13. Try not to leave yourself with just one wildcard as your last card.
  14. Wild cards without natural pairs near the end of a hand are expendable too many may be a handicap
  15. Try to put down your mixed meld so that the wild card will be as safe as possible.
  16. It's mathematically best to meld groups rather than sequences, better for laying off cards.
  17. Think twice before saying "No" to the question, "May I go Skarney?"
  18. You should play for Skarney whenever it appears that the prolongation of the hand will benefit your opponents more than yourselves.
  19. Don't discuss or criticize your partner's play during the play of the hand.
  20. Study the score at the end of each hand.

Probabilities in a starney hand.  In Skarney, as in all card games of skill, there is a mathematical basis for many correct plays.  But mathematics plays only a minor part of Skarney strategy.  You do not have to be a mathematician to play well, nor do you have to memorize mathematical rules laid down by anyone.  There are, of course, some probability factors in Skarney, which are apparent even to the beginner.  It should be obvious that you have a better chance of making a 3-card natural group meld than a 3-card natural sequence meld when you hold a pair of kings than if you hold a king and queen of spades.  In fact the odds are 3 to 2 in favor of the natural group.  The reason, there are only four cards (two aces of spades and two jacks of spades) to draw from to make a 3-card natural sequence.

            The number of ways that 11 cards can be dealt to a player out of a total of 108 cards  is a figure with 15 digits approximately 344,985,000,000,000.  But this does not represent the number of different Skarney hands because a ten of hearts, for instance, in a group meld is not different from a ten of diamonds or a wild card.  The number of significantly  different hands that can be dealt in skarney poker rule is very much smaller approximately 3,500,000.
            On the average, you will be dealt one or more wild cards per hand (11 cards) and you are better than a 3 to 1 favorite to be dealt at least one wild card.   Your whole hand, on hand, on the average, in approximate figures will be:

            Wild cards                    1 (plus)
            Aces                            1 (minus)
            High cards                    3 (plus)
            Low cards                    6 (minus)
                                                ------------
                        total                  11 cards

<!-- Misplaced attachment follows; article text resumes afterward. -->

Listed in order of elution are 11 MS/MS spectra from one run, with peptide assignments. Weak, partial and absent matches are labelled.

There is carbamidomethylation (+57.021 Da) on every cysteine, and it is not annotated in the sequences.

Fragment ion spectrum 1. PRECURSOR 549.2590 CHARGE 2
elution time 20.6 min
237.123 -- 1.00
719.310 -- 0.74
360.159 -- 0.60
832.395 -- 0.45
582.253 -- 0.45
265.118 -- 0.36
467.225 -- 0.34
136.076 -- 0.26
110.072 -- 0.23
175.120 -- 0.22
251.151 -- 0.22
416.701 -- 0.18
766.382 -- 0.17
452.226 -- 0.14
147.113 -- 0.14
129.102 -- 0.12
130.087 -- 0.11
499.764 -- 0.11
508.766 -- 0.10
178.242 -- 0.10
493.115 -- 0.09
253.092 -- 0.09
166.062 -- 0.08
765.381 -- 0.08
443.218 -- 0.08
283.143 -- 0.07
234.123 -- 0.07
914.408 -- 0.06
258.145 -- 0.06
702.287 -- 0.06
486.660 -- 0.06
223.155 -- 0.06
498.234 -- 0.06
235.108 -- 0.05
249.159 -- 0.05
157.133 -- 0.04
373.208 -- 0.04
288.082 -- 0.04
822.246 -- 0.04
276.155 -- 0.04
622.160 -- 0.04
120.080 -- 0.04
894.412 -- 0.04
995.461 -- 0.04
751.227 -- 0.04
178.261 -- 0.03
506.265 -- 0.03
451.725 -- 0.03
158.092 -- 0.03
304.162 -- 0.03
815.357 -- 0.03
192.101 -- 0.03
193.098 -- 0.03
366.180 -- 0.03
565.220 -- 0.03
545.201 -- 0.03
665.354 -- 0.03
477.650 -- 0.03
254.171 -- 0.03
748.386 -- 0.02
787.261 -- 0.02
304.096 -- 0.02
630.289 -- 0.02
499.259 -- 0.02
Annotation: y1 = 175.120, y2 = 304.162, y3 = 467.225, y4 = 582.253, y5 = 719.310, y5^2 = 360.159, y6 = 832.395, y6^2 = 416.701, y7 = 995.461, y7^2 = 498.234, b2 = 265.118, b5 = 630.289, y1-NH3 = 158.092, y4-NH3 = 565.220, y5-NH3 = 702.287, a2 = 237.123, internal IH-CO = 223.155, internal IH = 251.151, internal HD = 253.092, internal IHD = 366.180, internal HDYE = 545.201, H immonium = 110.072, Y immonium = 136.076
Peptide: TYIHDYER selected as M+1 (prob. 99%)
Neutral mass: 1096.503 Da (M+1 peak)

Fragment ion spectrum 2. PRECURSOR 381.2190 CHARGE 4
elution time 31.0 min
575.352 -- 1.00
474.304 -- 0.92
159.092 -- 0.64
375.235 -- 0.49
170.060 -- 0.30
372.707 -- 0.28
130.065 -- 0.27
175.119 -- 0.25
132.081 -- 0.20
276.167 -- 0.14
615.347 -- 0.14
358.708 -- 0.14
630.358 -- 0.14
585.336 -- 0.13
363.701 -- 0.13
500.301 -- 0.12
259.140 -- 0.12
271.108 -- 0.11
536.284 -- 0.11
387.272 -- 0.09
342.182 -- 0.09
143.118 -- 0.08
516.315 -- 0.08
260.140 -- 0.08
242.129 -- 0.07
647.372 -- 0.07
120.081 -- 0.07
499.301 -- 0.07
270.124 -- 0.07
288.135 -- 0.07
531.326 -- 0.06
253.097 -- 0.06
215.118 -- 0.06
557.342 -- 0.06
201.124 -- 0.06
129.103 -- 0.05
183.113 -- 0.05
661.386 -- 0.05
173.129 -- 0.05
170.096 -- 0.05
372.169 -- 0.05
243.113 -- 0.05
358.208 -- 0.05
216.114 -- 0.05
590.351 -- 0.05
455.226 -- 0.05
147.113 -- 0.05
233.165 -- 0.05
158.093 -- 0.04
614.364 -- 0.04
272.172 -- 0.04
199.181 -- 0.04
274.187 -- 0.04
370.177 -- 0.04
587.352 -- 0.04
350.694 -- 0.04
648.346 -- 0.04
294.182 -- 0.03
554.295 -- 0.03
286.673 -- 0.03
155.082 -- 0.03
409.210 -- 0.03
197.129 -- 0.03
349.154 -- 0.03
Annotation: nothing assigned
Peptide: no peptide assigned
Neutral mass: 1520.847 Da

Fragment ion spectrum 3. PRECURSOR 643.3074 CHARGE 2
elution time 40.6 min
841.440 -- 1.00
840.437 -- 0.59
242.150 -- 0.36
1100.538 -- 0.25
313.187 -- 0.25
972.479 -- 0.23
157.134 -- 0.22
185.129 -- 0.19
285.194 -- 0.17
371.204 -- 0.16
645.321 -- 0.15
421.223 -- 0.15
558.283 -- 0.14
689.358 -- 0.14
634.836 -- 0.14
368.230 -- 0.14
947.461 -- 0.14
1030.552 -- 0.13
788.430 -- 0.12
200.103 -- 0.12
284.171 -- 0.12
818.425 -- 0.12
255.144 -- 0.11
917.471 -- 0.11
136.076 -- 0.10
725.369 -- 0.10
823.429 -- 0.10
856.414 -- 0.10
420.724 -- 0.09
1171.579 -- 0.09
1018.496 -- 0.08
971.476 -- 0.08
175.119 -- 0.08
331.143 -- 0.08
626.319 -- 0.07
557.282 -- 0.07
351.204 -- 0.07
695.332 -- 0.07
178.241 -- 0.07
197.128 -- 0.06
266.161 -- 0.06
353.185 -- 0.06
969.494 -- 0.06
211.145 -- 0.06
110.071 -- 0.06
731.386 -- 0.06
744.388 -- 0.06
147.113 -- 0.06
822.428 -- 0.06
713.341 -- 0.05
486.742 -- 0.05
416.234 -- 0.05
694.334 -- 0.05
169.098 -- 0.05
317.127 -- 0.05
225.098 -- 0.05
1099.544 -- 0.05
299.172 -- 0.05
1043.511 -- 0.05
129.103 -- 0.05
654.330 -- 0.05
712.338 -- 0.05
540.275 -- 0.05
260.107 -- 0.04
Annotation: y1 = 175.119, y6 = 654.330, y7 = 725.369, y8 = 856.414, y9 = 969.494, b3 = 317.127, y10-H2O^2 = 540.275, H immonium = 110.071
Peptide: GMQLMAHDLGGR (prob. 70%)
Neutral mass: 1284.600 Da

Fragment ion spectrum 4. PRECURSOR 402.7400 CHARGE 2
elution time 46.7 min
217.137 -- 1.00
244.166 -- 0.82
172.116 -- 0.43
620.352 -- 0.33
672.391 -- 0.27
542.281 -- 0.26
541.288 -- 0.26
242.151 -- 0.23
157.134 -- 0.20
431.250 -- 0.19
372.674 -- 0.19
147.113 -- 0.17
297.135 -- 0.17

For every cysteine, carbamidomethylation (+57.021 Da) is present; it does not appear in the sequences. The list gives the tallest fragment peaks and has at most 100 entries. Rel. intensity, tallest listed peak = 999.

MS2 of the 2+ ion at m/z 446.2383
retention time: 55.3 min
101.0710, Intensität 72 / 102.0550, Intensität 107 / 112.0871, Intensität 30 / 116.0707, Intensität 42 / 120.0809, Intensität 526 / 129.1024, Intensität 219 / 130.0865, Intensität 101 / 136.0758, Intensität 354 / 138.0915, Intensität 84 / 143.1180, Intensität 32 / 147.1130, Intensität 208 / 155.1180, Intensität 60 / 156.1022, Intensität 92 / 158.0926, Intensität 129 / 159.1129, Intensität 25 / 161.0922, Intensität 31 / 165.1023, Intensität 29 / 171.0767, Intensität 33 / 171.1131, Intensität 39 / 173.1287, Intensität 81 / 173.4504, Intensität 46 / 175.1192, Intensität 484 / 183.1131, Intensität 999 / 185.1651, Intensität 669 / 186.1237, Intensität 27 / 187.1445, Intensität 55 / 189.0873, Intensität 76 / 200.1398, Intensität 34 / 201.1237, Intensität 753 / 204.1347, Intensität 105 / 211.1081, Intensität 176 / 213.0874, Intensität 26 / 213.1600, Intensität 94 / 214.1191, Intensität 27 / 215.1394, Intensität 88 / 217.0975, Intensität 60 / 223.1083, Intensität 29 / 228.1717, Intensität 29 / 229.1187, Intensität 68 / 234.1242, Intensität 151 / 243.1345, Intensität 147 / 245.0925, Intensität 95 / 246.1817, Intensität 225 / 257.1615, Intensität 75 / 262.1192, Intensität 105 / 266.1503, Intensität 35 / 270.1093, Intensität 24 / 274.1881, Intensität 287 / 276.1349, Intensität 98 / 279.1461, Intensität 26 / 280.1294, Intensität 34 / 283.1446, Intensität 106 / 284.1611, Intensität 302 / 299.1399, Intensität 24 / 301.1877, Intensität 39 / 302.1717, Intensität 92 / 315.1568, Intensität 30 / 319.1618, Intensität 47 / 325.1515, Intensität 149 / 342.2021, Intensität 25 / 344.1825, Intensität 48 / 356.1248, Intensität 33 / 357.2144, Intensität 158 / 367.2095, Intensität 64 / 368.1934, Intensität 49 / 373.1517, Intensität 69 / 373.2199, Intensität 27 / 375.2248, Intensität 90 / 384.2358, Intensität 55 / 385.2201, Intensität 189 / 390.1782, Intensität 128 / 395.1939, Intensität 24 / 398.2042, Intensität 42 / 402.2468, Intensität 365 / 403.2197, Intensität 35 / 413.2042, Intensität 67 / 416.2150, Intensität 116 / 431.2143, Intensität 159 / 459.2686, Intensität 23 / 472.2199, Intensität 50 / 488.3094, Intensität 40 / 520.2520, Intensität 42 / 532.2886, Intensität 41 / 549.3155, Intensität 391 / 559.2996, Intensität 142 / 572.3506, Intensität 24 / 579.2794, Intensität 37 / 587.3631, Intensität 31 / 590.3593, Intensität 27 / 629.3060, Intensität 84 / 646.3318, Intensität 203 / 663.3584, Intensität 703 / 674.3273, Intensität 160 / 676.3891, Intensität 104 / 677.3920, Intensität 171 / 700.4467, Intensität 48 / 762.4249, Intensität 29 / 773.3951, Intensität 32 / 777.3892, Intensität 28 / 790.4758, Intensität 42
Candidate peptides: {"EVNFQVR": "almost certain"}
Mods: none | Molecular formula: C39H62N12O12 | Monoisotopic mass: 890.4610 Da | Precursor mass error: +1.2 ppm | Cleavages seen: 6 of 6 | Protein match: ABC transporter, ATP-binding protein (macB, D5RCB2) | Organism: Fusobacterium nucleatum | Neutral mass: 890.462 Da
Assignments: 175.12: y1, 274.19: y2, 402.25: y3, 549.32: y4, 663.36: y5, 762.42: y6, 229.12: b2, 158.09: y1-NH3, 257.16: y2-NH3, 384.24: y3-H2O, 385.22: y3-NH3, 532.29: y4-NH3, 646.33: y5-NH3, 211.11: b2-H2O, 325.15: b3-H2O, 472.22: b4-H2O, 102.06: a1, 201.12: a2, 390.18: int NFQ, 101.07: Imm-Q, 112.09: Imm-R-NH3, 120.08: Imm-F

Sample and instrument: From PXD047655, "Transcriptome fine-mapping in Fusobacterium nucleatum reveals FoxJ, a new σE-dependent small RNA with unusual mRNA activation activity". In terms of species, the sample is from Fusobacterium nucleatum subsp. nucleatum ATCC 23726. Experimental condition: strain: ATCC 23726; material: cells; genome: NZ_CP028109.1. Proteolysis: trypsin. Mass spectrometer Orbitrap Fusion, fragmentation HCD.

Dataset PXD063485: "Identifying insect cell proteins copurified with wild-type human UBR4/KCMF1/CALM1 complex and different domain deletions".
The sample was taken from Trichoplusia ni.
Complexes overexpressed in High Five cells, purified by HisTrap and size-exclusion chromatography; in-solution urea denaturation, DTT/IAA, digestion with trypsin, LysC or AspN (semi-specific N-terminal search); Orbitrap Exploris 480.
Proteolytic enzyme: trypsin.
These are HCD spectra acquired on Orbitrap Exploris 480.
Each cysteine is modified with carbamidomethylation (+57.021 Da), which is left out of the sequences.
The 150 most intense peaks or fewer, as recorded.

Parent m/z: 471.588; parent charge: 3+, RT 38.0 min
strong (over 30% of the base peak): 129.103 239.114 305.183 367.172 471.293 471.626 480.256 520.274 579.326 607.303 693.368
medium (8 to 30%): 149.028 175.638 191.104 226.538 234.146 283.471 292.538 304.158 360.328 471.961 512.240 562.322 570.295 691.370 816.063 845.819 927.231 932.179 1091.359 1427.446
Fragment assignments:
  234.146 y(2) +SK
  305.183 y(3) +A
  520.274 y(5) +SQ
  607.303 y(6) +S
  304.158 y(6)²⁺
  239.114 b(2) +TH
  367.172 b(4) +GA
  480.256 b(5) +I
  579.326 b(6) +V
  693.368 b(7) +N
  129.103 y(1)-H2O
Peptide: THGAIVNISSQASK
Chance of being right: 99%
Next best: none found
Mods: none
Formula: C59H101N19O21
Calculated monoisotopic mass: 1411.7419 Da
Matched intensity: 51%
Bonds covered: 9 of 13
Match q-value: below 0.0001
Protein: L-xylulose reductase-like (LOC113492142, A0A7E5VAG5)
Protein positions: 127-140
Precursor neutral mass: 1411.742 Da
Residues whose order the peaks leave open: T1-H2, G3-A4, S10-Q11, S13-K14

Your hand will have two natural  pairs (or longer sets) and will for example be: deuce, ace, 3-3, queen-queen, jack, 9,8,6 and 5.  The most disconnected hand in Skarney is one containing no matched cards and no wild cards, but you will be dealt a hand of this type about once in 3,000 deals.

            Techniques in Playing for Skarney.  The principle of mobility is a general principle common to most card games of skill.  In Skarney to keep your hand fluid and to be prepared for most contingencies is of utmost importance.  In playing for Skarney, the desired flexibility can be maintained by forming as many two-way melds incorporating the same cards in both groups and sequences as you possibly can.  For instance, among your cards you hold three three-card sequences, the seven, eight, nine of diamonds; seven, eights, nine of spades; and the seven, eight, nine of clubs.  These same three three-card sequence melds can be switched to three three-card groups, such as 3 sevens, 3 eights ,and 3 nines.  It becomes quite a problem to some players when holding twenty or more cards to segregate the melds in their proper manner.  I have seen many players  holding a Skarney hand but unaware of it and never going Skarney  simply because the hand was not arranged properly.  This is especially true when a few wild cards are among the large number of cards a player is holding.  The best advice that can be given is to take your time when sorting our melds in your hand, because who knows, a simple rearrangement of melds may spell Skarney for you.

            Tactics When you need a Contract Meld.  A contract meld of three three-card groups or three three-card sequences is fairly easy to obtain.  Possession of one or two wild cards, for instance, practically assures it.  But don't rush to put down mixed melds (melds possessing a wild card) unless they are fairly safe from being stolen (swapped for a natural card) by your opponents.  Otherwise it is best to wait even several rounds in order to put down natural melds or closed mixed melds.  That is, providing your opponents have not as yet put down their contract meld.
            If your opponents have fulfilled their contract meld and your side has not, by all means get down on the board (if possible).  It is best to gamble a stolen wild card (deuce or joker) than to be caught with a 50- or 100- point penalty card in your hand.  as play progresses, the urgency for putting down a contract meld increases to the point where its desirability can no longer be weighed too delicately.